Feb 11, 2023
Crypto Community Outraged Over SEC Charges Against Kraken
The crypto community has been in an uproar over the recent charges brought against crypto exchange Kraken by the United States Securities Exchange Commission (SEC) related to its staking-as-a-service program.
On February 9th, the SEC announced that Kraken had failed to properly register the offer and sale of their crypto asset staking-as-a-service program, which is considered a security under the SEC’s purview. Kraken has agreed to settle the charges by paying $30 million in fines and to immediately cease offering staking services to U.S. retail investors.
The news has been met with criticism from investors, politicians, and industry executives. Cinneamhain Ventures partner and Ethereum bull, Adam Cochran, called out SEC chief Gary Gensler, describing him as “an agent of an anti-crypto agenda” rather than a regulator, and questioning why the same standards weren’t applied to Sam Bankman-Fried and FTX.
Kristin Smith, CEO of the Blockchain Association, argued that the situation is a textbook example as to why Congress — not the SEC — should be working with industry players to create appropriate legislation. U.S. Congressman Tom Emmer echoed this sentiment, stressing the importance of staking in the crypto ecosystem and how the “purgatory strategy” will hurt “everyday Americans the most” as they are forced to seek services offshore.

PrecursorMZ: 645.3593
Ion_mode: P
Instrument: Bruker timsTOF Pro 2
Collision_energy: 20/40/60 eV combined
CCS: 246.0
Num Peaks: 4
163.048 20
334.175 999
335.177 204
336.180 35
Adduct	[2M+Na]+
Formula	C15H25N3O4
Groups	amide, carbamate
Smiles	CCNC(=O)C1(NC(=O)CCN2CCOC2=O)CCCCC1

Ryan Sean Adams, the founder of the Ethereum show Bankless, suggested that the SEC could have taken other measures rather than charging Kraken out of the blue, such as mandating proof-of-reserves, requiring staking transparency, and supporting decentralized staking.
Not all were against the SEC’s decision, however. Prominent Bitcoin bull Michael Saylor agreed with Gensler’s analysis that retail investors “lose control” of their tokens when they’re delegated to external staking service providers. Jake Chervinsky, attorney and chief policy officer of the Blockchain Association, noted that Kraken’s decision to settle was likely an economic decision rather than a legal one.
The SEC’s charge towards enforcing action against staking service providers has prompted Coinbase CEO Brian Armstrong to say that “regulation by enforcement” would be a “terrible path” for U.S. innovators, as they’ll be forced to push more of their services offshore.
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